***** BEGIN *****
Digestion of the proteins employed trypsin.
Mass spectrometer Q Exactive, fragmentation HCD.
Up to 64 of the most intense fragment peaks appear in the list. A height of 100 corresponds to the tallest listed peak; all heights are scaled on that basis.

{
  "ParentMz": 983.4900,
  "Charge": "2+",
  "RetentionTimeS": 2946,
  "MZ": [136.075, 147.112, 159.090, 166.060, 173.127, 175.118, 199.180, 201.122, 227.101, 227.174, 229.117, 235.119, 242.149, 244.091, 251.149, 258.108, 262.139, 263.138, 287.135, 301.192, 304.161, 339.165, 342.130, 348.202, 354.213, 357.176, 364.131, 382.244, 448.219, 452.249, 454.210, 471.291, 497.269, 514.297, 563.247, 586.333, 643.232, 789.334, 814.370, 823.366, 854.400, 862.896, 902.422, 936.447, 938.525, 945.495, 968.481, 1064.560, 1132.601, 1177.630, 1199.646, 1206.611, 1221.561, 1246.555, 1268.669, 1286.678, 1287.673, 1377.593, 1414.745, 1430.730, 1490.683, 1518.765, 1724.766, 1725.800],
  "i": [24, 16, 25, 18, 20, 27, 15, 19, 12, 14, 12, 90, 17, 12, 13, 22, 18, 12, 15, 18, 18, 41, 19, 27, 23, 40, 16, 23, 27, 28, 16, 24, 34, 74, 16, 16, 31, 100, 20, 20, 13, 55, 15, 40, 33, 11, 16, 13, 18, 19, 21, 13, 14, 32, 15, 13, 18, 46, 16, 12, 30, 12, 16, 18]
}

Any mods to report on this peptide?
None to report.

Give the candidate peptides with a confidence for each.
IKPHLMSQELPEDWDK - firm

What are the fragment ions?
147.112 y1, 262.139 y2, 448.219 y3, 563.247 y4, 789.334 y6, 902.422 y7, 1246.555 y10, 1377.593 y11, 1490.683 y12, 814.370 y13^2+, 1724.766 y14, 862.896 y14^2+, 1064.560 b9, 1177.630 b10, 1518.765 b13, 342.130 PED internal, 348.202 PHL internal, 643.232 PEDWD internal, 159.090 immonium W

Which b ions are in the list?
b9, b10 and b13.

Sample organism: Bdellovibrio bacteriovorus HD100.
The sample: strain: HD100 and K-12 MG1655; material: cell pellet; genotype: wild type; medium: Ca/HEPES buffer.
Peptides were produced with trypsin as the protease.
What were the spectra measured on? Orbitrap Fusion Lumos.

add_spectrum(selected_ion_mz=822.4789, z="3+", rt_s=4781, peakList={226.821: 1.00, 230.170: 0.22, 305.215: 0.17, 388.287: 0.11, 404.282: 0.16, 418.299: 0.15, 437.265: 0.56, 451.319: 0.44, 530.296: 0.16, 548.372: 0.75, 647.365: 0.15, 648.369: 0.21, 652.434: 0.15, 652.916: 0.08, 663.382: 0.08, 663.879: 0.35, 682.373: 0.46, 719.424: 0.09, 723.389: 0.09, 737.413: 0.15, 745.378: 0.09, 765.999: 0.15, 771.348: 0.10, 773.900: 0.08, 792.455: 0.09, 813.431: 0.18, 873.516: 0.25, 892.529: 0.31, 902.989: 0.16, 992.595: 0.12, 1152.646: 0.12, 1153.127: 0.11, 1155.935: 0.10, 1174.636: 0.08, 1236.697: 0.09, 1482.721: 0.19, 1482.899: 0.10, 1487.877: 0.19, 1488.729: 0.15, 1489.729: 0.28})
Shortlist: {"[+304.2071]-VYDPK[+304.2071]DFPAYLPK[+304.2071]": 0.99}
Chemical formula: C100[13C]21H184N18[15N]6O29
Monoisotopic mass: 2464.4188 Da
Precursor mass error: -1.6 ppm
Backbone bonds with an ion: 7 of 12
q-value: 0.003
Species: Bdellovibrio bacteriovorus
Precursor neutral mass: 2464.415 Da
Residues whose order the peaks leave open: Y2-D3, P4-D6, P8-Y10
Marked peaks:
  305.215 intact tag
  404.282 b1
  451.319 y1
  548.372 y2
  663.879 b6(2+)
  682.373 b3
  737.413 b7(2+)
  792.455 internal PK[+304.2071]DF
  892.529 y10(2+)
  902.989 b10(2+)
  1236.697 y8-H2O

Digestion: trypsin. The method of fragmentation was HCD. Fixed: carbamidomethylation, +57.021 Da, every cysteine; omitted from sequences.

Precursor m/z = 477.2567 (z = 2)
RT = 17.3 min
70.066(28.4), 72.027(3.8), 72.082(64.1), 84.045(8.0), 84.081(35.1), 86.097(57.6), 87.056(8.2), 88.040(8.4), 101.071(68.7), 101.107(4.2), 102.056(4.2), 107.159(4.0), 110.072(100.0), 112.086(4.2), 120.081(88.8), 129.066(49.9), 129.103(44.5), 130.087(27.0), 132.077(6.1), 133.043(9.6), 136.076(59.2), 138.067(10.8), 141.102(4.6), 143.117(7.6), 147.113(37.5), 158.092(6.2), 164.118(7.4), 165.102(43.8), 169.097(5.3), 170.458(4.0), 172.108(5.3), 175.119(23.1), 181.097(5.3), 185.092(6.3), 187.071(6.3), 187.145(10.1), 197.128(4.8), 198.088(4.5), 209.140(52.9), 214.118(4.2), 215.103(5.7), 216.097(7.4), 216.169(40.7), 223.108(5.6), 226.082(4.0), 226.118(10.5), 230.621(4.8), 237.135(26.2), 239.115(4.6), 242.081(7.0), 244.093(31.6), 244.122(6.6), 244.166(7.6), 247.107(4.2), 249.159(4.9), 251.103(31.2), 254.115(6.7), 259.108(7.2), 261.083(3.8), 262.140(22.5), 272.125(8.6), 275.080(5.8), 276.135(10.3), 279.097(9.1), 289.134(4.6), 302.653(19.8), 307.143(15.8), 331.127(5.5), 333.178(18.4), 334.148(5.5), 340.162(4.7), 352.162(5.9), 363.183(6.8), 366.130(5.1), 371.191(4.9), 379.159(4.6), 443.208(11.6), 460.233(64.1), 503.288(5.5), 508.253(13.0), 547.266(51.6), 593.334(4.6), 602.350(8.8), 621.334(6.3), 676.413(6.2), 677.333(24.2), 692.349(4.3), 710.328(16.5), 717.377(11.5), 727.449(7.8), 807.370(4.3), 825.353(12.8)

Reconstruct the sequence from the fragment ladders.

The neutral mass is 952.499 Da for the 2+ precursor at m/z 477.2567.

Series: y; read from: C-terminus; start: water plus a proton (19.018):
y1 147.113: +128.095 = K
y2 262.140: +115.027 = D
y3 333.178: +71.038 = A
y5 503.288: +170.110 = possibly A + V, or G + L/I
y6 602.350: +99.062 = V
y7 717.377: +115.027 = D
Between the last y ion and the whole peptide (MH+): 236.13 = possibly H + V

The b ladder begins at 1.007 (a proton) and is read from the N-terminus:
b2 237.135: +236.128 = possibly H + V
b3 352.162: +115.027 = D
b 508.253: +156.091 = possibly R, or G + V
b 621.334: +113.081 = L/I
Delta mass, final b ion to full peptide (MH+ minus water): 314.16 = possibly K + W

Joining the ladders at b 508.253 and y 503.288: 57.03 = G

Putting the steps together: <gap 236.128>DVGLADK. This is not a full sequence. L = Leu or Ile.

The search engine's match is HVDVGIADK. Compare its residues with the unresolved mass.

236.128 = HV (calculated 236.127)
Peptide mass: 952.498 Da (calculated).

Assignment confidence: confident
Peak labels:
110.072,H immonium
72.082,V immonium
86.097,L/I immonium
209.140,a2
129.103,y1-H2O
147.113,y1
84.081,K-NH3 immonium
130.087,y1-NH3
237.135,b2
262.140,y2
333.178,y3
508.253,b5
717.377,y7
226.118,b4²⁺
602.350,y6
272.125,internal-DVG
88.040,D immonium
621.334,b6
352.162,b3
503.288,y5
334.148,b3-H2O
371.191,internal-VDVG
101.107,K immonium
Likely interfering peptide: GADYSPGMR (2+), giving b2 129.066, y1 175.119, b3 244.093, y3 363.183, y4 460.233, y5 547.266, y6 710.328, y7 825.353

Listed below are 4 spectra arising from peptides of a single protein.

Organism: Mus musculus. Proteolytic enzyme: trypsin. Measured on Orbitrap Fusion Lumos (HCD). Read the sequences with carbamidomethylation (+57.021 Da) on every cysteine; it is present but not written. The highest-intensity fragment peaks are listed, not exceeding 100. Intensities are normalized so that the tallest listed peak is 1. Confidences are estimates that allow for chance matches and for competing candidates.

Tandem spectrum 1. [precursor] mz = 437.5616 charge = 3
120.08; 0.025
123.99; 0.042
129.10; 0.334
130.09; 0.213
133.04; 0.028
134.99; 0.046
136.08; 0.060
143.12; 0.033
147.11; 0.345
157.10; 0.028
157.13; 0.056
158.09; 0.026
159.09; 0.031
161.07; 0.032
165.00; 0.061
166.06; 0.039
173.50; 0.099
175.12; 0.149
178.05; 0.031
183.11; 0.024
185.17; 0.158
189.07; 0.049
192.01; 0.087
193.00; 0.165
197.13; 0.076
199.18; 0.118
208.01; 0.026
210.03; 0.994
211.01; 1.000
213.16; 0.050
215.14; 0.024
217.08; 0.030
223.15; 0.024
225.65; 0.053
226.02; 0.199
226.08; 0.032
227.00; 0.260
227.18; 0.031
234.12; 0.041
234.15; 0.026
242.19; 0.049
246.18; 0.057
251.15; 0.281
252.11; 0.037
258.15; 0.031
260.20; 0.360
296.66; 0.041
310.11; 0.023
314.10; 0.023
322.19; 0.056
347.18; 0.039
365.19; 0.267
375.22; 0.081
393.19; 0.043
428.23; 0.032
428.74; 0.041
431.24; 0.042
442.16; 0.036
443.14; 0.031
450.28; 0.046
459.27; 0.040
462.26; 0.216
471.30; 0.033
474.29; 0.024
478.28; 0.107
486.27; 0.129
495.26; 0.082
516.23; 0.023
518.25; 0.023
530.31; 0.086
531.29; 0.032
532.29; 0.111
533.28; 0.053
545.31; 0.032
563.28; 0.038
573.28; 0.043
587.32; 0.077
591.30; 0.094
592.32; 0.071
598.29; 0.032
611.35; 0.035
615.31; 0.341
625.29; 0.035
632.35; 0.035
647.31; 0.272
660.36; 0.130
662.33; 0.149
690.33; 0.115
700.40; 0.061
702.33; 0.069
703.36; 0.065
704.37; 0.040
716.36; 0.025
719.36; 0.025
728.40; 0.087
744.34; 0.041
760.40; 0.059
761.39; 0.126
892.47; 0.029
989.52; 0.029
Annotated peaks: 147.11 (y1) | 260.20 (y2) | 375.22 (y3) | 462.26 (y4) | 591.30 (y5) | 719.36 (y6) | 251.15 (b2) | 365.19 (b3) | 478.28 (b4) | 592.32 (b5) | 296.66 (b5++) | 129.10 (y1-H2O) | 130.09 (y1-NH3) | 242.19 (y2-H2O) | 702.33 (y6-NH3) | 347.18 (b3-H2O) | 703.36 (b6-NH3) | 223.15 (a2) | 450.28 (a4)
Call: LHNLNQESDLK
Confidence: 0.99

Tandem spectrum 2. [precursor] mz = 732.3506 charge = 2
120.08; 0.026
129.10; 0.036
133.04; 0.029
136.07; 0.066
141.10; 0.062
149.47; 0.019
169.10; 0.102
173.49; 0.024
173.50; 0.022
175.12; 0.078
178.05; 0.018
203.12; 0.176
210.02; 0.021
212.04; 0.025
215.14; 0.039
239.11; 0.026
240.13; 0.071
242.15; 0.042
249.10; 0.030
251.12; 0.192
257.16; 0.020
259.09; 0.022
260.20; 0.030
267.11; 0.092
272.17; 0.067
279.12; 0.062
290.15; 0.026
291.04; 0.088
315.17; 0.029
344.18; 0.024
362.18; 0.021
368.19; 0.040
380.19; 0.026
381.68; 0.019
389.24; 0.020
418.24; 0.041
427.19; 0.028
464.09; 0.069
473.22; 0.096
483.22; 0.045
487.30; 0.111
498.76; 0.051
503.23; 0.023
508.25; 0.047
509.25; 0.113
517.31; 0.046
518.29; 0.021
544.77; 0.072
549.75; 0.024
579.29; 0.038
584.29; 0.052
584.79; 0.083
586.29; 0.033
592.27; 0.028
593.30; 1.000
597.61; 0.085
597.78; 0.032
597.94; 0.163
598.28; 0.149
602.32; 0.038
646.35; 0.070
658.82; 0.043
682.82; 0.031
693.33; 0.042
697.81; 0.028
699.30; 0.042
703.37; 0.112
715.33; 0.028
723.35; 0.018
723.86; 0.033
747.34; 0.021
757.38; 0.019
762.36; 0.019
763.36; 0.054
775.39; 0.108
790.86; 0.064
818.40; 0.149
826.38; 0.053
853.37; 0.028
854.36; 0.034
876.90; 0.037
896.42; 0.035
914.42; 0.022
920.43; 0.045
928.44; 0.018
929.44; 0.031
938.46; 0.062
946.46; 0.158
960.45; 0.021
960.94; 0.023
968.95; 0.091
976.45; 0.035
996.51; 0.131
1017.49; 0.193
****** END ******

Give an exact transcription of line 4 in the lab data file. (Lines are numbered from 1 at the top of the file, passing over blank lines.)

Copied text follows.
{